I am including this to make this a comprehensive list, however. I haven’t had carpet for a while, so I haven’t had a chance to try this out, but from my research it seems to a good option. I would love to hear how you go.
¼ cup salt
¼ cup bicarbonate soda (US: Baking soda)
¼ cup vinegar
Rub paste into carpet, leave to dry and vacuum.

Primary ingredient list

I have made an active decision not use borax, even though it is a popular ingredient in a lot of homemade cleaning products, because it is classified mildly toxic and I don’t understand its chemical make up enough and most importantly, I have been really happy with the above list without it. Another popular ingredient is Cream of Tartar, but I have done comparisons and bicarbonate soda always seems to do a better job.
Bicarbonate soda or baking soda is an alkaline salt that comes in a fine powder. It reacts with acid to release carbon dioxide, which helps dig up the dirt. It can usually be found in the baking section of the supermarket.
(liquid) Castille Soap is named after an olive oil producing region of Spain. The proper stuff  comes in both liquid and solid form and is made with vegetable oils with no detergents or animal fats – always check the ingredients. Can be bought at a health food store or online. This is how it’s made.
Clove Oil
is a potent smelling essential oil from the dried clove flower and is credited as being a mould (US: mold) inhibitor. This is the clove oil I made.
Eucalyptus Oil can be used instead of tea tree, as it is anti-bacterial and fantastic for cleaning, just bear in mind it should not be used on painted and plastic surfaces as it is also a paint solvent.
Lemon Oil is extracted from the lemon peel and is used as a stain remover, furniture polish and insect deterrent. This is the lemon oil I made.
Methylated spirit is a raw alcohol that can usually be purchased at the hardware store.
Tea tree oil is a great anti-bacterial essential oil that is easy to use because it mixes with water.
Vinegar is an acidic sanitizer and preservative. It is often called cleaning or white vinegar and is usually in the condiment section of the supermarket.
Enjoy!
Cybele x

What is your favourite cleaning tip?

About BlahBlahMagazine

Cybele Masterman (Bele) trained as a beauty therapist, aromatherapist and journalist. After working as all of the above has found herself on a quest for a beautiful and meaningful life that doesn't cost the earth. Follow on google: +blahblahmagazine twitter: @blahblahzine or Instagram: BlahBlahMagazine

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21 comments

  1. Great info Where can I purchase the brown apothecary spray bottles?

    • I bought the half litre brown glass bottles from an Australian aromatherapy shop and they had a standard size neck, so I was able to clean and reuse the spray nozzles from the old plastic cleaning product bottles I had bought previously at the supermarket. I will have a look around for my receipt to get the exact bottle neck size and try to track down an online supplier. Would a US, English or Australian supplier be best for you?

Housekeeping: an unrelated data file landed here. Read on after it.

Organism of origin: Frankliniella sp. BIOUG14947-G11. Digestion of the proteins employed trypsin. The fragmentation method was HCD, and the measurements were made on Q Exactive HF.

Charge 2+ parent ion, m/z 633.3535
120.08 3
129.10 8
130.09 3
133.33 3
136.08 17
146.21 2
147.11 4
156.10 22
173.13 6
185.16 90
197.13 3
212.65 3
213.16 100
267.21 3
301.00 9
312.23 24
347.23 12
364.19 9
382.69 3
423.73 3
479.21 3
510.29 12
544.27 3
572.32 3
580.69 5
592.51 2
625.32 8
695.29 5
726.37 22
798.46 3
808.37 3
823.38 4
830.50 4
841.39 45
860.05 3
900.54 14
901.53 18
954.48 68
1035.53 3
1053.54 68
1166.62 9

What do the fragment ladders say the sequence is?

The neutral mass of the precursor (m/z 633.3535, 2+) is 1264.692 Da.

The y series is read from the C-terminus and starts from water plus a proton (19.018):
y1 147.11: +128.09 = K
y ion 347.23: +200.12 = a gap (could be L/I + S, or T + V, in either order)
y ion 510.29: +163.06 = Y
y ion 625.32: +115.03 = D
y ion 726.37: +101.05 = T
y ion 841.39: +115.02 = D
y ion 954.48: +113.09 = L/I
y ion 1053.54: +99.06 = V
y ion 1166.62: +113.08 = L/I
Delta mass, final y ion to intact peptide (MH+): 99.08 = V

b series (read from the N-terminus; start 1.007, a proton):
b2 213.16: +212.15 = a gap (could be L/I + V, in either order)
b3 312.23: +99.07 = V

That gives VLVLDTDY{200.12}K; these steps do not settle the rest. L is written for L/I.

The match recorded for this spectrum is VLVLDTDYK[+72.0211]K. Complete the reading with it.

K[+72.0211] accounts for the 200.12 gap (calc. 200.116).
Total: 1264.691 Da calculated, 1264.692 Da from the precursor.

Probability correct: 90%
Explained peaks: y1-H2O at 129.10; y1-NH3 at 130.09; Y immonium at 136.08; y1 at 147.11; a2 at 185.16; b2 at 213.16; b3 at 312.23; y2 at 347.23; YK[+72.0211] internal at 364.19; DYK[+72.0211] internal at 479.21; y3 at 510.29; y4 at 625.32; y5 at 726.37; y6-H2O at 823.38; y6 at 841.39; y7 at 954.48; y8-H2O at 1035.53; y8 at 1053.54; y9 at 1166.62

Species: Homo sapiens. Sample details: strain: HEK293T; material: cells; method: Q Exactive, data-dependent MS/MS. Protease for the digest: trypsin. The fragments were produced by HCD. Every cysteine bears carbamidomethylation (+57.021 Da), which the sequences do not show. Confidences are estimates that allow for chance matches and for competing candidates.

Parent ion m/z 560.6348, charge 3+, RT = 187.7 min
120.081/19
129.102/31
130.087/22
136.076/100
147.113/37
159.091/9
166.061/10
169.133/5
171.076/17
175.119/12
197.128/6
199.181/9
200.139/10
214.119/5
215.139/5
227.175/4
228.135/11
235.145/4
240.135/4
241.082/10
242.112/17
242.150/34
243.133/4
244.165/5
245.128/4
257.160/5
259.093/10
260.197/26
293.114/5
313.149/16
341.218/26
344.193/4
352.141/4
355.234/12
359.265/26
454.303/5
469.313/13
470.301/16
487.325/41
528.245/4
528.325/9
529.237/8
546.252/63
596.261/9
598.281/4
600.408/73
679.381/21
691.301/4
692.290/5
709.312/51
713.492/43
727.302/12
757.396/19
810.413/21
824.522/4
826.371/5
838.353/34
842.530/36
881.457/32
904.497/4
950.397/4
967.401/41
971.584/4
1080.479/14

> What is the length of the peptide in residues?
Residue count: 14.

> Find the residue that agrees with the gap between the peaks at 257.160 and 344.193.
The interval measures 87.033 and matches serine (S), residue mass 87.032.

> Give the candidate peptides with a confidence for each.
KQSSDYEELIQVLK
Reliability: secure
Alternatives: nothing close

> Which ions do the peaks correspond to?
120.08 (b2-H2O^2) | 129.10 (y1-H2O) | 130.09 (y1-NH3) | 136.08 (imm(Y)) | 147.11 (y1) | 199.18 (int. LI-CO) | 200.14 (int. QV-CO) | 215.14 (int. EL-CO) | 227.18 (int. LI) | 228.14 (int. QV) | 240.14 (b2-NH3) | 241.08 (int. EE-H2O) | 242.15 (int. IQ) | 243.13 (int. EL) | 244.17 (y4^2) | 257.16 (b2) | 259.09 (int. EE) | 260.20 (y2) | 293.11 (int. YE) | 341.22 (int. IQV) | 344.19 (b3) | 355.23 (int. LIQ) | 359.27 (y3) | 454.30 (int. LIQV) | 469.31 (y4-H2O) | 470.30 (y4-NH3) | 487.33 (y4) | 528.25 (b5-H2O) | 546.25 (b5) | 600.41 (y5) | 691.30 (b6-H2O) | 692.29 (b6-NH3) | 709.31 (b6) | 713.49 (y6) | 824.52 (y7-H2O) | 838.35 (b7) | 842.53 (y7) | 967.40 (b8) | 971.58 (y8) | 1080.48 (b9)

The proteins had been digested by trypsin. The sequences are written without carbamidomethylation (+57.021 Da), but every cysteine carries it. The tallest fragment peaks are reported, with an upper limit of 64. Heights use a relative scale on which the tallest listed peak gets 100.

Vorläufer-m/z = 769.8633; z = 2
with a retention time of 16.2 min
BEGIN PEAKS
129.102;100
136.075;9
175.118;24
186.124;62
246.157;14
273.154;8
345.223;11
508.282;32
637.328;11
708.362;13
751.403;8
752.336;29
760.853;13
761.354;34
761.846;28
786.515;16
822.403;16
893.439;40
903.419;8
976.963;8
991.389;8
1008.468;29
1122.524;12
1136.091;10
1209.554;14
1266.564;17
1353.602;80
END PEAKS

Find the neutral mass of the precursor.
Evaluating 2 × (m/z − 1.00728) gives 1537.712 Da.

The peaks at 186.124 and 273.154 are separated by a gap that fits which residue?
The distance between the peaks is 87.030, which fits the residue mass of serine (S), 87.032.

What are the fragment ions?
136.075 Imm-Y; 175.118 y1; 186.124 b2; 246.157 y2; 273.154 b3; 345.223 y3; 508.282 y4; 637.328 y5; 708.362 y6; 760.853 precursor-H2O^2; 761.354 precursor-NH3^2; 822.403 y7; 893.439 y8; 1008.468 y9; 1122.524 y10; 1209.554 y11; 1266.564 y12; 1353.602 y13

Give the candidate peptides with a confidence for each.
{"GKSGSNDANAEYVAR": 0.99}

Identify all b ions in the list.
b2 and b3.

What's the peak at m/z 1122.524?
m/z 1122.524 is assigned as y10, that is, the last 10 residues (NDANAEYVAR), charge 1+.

• I’d love to know if there’s an online Australian supplier – these bottles are so pretty. I love the labels you made! Can’t wait to this out myself.

        • I’m so glad you like them. I must confess I really like having pretty bottles in the cleaning cupboard. It makes me smile. I’ve been trying to find somewhere that stocks all the bottles, spray guns and pumps but haven’t had any luck. In these pictures I reused pumps and spray guns from old containers and bought the amber 200ml bottles from here: https://www.escentialsofaustralia.com/php/product_listing.php?gid=24
          The labels are manilla package labels and stamped with an interchangeable letter stamp, both available at most stationery shops.
          Over the last year, I haven’t bought any commercial cleaners, so have run out of spray guns to reuse. Since then, I bought some spray bottles from a gardening shop and used the spray gun, because they seem to be the sturdiest and they have lasted really well. The best pumps seem to be from the reusable pump bottles from IKEA and I have tried quite a few.
          I would love to hear other people’s experience with reusable pump and spray bottles, as so many seem to be really poorly made and just don’t last.
          I hope this helps x

  2. Thanks a lot for your wonderful recipes. I am very eager to start making some of them. For some reason, I cannot get the link to how to make ‘clove oil’. Could you please check if there is a fault with the site or perhaps you could send me by email.
    Thanks again

  3. Thank you so much for letting me know. I have fixed the link so it should work again now. I’d love to hear how you go.

  4. What about the tins, where did you get them?

  5. These lists of homemade cleaning products are pefect for my house. I want to try all of it especially the oven cleaner. Thank you for sharing. I will also recommend to my friends.

  6. All the recipes are easy to be mixed and seem to be quite efficient. I have such a bunch of good recipes that I often give to my clients and friends. Your list of recipes is a great source of ideas and I’m definitely recommending your post to some people. Thanks for sharing!